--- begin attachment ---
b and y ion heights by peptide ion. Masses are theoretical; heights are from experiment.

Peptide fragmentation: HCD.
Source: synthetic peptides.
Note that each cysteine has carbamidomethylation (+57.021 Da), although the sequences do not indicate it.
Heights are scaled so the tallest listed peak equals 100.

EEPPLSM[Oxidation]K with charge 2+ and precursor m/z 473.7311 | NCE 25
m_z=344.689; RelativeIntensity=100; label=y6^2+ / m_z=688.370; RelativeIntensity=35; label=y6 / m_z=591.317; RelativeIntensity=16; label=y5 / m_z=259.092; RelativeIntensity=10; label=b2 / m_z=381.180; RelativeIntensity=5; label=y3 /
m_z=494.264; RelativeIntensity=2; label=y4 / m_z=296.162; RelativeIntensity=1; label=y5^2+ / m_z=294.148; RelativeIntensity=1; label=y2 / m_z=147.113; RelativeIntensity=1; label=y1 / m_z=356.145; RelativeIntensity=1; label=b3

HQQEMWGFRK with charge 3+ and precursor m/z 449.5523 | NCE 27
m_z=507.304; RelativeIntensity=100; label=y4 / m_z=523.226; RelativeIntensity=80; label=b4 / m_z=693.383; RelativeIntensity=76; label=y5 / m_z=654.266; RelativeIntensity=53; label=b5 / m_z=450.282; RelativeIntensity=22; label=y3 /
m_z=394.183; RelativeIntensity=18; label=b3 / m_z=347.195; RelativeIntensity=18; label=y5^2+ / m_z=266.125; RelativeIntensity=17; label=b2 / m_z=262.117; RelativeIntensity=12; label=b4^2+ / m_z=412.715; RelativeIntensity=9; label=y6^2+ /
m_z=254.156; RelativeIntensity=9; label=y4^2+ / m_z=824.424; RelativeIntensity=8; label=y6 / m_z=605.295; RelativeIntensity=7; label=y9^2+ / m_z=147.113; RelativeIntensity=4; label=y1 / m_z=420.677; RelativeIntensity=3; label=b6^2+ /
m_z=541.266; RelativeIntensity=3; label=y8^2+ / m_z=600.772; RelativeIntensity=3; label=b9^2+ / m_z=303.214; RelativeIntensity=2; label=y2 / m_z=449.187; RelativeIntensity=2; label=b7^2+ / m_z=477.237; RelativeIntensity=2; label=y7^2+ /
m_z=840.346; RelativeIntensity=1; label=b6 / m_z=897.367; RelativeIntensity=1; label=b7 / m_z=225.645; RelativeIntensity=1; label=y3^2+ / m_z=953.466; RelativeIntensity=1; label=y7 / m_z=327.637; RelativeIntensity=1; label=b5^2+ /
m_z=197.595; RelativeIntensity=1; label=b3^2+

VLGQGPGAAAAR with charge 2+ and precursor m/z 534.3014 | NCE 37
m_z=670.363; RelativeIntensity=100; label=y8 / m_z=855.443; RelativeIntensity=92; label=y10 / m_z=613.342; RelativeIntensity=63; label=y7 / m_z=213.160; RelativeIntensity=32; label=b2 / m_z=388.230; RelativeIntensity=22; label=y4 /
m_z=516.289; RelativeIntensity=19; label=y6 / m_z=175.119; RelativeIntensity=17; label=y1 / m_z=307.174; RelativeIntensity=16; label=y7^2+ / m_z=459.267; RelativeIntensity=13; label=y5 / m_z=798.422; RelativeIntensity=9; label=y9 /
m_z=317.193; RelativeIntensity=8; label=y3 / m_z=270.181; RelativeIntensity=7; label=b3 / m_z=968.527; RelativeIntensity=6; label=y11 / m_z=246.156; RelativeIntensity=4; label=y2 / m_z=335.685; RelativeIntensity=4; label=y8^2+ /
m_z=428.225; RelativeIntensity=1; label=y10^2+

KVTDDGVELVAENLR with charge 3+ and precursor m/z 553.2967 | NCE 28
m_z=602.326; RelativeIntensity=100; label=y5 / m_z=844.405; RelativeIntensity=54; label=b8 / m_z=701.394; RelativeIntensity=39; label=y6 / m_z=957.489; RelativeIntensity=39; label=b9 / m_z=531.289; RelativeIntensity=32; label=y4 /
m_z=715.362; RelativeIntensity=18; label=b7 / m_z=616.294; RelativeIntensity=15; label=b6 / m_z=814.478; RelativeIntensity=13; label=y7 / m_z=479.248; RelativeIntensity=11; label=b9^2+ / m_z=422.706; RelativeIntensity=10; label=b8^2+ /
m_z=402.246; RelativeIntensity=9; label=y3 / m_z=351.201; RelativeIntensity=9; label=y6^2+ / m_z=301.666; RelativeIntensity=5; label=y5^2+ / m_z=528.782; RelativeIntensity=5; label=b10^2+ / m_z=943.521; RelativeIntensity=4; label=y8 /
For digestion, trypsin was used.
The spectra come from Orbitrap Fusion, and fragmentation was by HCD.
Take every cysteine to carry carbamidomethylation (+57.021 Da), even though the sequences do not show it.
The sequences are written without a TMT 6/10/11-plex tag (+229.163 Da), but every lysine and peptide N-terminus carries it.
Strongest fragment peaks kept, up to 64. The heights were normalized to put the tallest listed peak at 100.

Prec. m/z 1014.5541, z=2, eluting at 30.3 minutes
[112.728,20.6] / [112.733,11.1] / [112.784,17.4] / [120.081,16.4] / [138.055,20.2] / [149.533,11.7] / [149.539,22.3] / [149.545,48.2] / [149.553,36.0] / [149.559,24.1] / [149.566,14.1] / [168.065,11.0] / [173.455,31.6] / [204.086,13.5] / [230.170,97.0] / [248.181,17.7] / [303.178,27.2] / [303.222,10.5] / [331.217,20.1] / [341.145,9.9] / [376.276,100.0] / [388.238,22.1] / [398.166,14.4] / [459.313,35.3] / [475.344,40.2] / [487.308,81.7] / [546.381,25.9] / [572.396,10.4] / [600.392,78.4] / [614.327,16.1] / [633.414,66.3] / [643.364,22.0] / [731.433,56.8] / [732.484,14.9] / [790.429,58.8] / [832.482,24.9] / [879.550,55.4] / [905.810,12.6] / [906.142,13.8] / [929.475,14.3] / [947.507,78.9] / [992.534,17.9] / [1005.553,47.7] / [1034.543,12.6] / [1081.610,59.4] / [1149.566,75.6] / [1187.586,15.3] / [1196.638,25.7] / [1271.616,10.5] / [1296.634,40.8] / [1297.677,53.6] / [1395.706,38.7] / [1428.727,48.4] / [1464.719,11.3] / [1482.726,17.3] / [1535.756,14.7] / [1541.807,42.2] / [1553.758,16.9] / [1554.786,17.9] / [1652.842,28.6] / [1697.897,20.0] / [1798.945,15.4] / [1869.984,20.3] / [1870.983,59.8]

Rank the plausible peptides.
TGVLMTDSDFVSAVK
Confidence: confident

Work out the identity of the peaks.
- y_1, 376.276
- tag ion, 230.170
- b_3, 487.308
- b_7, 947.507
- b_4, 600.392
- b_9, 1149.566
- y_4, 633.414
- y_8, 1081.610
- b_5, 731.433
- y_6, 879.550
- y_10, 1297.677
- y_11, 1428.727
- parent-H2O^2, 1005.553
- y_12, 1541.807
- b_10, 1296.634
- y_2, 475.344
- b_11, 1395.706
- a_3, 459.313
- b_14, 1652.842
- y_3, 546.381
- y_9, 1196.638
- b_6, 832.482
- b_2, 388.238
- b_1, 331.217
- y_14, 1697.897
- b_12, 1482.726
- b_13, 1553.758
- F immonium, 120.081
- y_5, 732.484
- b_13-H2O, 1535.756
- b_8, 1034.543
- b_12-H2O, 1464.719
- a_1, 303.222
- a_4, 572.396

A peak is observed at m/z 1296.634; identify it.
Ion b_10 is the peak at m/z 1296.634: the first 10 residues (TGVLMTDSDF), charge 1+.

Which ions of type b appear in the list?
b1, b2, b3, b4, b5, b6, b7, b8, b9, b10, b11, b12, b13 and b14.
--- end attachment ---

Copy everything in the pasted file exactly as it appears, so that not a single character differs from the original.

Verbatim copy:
b and y ion heights by peptide ion. Masses are theoretical; heights are from experiment.

Peptide fragmentation: HCD.
Source: synthetic peptides.
Note that each cysteine has carbamidomethylation (+57.021 Da), although the sequences do not indicate it.
Heights are scaled so the tallest listed peak equals 100.

EEPPLSM[Oxidation]K with charge 2+ and precursor m/z 473.7311 | NCE 25
m_z=344.689; RelativeIntensity=100; label=y6^2+ / m_z=688.370; RelativeIntensity=35; label=y6 / m_z=591.317; RelativeIntensity=16; label=y5 / m_z=259.092; RelativeIntensity=10; label=b2 / m_z=381.180; RelativeIntensity=5; label=y3 /
m_z=494.264; RelativeIntensity=2; label=y4 / m_z=296.162; RelativeIntensity=1; label=y5^2+ / m_z=294.148; RelativeIntensity=1; label=y2 / m_z=147.113; RelativeIntensity=1; label=y1 / m_z=356.145; RelativeIntensity=1; label=b3

HQQEMWGFRK with charge 3+ and precursor m/z 449.5523 | NCE 27
m_z=507.304; RelativeIntensity=100; label=y4 / m_z=523.226; RelativeIntensity=80; label=b4 / m_z=693.383; RelativeIntensity=76; label=y5 / m_z=654.266; RelativeIntensity=53; label=b5 / m_z=450.282; RelativeIntensity=22; label=y3 /
m_z=394.183; RelativeIntensity=18; label=b3 / m_z=347.195; RelativeIntensity=18; label=y5^2+ / m_z=266.125; RelativeIntensity=17; label=b2 / m_z=262.117; RelativeIntensity=12; label=b4^2+ / m_z=412.715; RelativeIntensity=9; label=y6^2+ /
m_z=254.156; RelativeIntensity=9; label=y4^2+ / m_z=824.424; RelativeIntensity=8; label=y6 / m_z=605.295; RelativeIntensity=7; label=y9^2+ / m_z=147.113; RelativeIntensity=4; label=y1 / m_z=420.677; RelativeIntensity=3; label=b6^2+ /
m_z=541.266; RelativeIntensity=3; label=y8^2+ / m_z=600.772; RelativeIntensity=3; label=b9^2+ / m_z=303.214; RelativeIntensity=2; label=y2 / m_z=449.187; RelativeIntensity=2; label=b7^2+ / m_z=477.237; RelativeIntensity=2; label=y7^2+ /
m_z=840.346; RelativeIntensity=1; label=b6 / m_z=897.367; RelativeIntensity=1; label=b7 / m_z=225.645; RelativeIntensity=1; label=y3^2+ / m_z=953.466; RelativeIntensity=1; label=y7 / m_z=327.637; RelativeIntensity=1; label=b5^2+ /
m_z=197.595; RelativeIntensity=1; label=b3^2+

VLGQGPGAAAAR with charge 2+ and precursor m/z 534.3014 | NCE 37
m_z=670.363; RelativeIntensity=100; label=y8 / m_z=855.443; RelativeIntensity=92; label=y10 / m_z=613.342; RelativeIntensity=63; label=y7 / m_z=213.160; RelativeIntensity=32; label=b2 / m_z=388.230; RelativeIntensity=22; label=y4 /
m_z=516.289; RelativeIntensity=19; label=y6 / m_z=175.119; RelativeIntensity=17; label=y1 / m_z=307.174; RelativeIntensity=16; label=y7^2+ / m_z=459.267; RelativeIntensity=13; label=y5 / m_z=798.422; RelativeIntensity=9; label=y9 /
m_z=317.193; RelativeIntensity=8; label=y3 / m_z=270.181; RelativeIntensity=7; label=b3 / m_z=968.527; RelativeIntensity=6; label=y11 / m_z=246.156; RelativeIntensity=4; label=y2 / m_z=335.685; RelativeIntensity=4; label=y8^2+ /
m_z=428.225; RelativeIntensity=1; label=y10^2+

KVTDDGVELVAENLR with charge 3+ and precursor m/z 553.2967 | NCE 28
m_z=602.326; RelativeIntensity=100; label=y5 / m_z=844.405; RelativeIntensity=54; label=b8 / m_z=701.394; RelativeIntensity=39; label=y6 / m_z=957.489; RelativeIntensity=39; label=b9 / m_z=531.289; RelativeIntensity=32; label=y4 /
m_z=715.362; RelativeIntensity=18; label=b7 / m_z=616.294; RelativeIntensity=15; label=b6 / m_z=814.478; RelativeIntensity=13; label=y7 / m_z=479.248; RelativeIntensity=11; label=b9^2+ / m_z=422.706; RelativeIntensity=10; label=b8^2+ /
m_z=402.246; RelativeIntensity=9; label=y3 / m_z=351.201; RelativeIntensity=9; label=y6^2+ / m_z=301.666; RelativeIntensity=5; label=y5^2+ / m_z=528.782; RelativeIntensity=5; label=b10^2+ / m_z=943.521; RelativeIntensity=4; label=y8 /
For digestion, trypsin was used.
The spectra come from Orbitrap Fusion, and fragmentation was by HCD.
Take every cysteine to carry carbamidomethylation (+57.021 Da), even though the sequences do not show it.
The sequences are written without a TMT 6/10/11-plex tag (+229.163 Da), but every lysine and peptide N-terminus carries it.
Strongest fragment peaks kept, up to 64. The heights were normalized to put the tallest listed peak at 100.

Prec. m/z 1014.5541, z=2, eluting at 30.3 minutes
[112.728,20.6] / [112.733,11.1] / [112.784,17.4] / [120.081,16.4] / [138.055,20.2] / [149.533,11.7] / [149.539,22.3] / [149.545,48.2] / [149.553,36.0] / [149.559,24.1] / [149.566,14.1] / [168.065,11.0] / [173.455,31.6] / [204.086,13.5] / [230.170,97.0] / [248.181,17.7] / [303.178,27.2] / [303.222,10.5] / [331.217,20.1] / [341.145,9.9] / [376.276,100.0] / [388.238,22.1] / [398.166,14.4] / [459.313,35.3] / [475.344,40.2] / [487.308,81.7] / [546.381,25.9] / [572.396,10.4] / [600.392,78.4] / [614.327,16.1] / [633.414,66.3] / [643.364,22.0] / [731.433,56.8] / [732.484,14.9] / [790.429,58.8] / [832.482,24.9] / [879.550,55.4] / [905.810,12.6] / [906.142,13.8] / [929.475,14.3] / [947.507,78.9] / [992.534,17.9] / [1005.553,47.7] / [1034.543,12.6] / [1081.610,59.4] / [1149.566,75.6] / [1187.586,15.3] / [1196.638,25.7] / [1271.616,10.5] / [1296.634,40.8] / [1297.677,53.6] / [1395.706,38.7] / [1428.727,48.4] / [1464.719,11.3] / [1482.726,17.3] / [1535.756,14.7] / [1541.807,42.2] / [1553.758,16.9] / [1554.786,17.9] / [1652.842,28.6] / [1697.897,20.0] / [1798.945,15.4] / [1869.984,20.3] / [1870.983,59.8]

Rank the plausible peptides.
TGVLMTDSDFVSAVK
Confidence: confident

Work out the identity of the peaks.
- y_1, 376.276
- tag ion, 230.170
- b_3, 487.308
- b_7, 947.507
- b_4, 600.392
- b_9, 1149.566
- y_4, 633.414
- y_8, 1081.610
- b_5, 731.433
- y_6, 879.550
- y_10, 1297.677
- y_11, 1428.727
- parent-H2O^2, 1005.553
- y_12, 1541.807
- b_10, 1296.634
- y_2, 475.344
- b_11, 1395.706
- a_3, 459.313
- b_14, 1652.842
- y_3, 546.381
- y_9, 1196.638
- b_6, 832.482
- b_2, 388.238
- b_1, 331.217
- y_14, 1697.897
- b_12, 1482.726
- b_13, 1553.758
- F immonium, 120.081
- y_5, 732.484
- b_13-H2O, 1535.756
- b_8, 1034.543
- b_12-H2O, 1464.719
- a_1, 303.222
- a_4, 572.396

A peak is observed at m/z 1296.634; identify it.
Ion b_10 is the peak at m/z 1296.634: the first 10 residues (TGVLMTDSDF), charge 1+.

Which ions of type b appear in the list?
b1, b2, b3, b4, b5, b6, b7, b8, b9, b10, b11, b12, b13 and b14.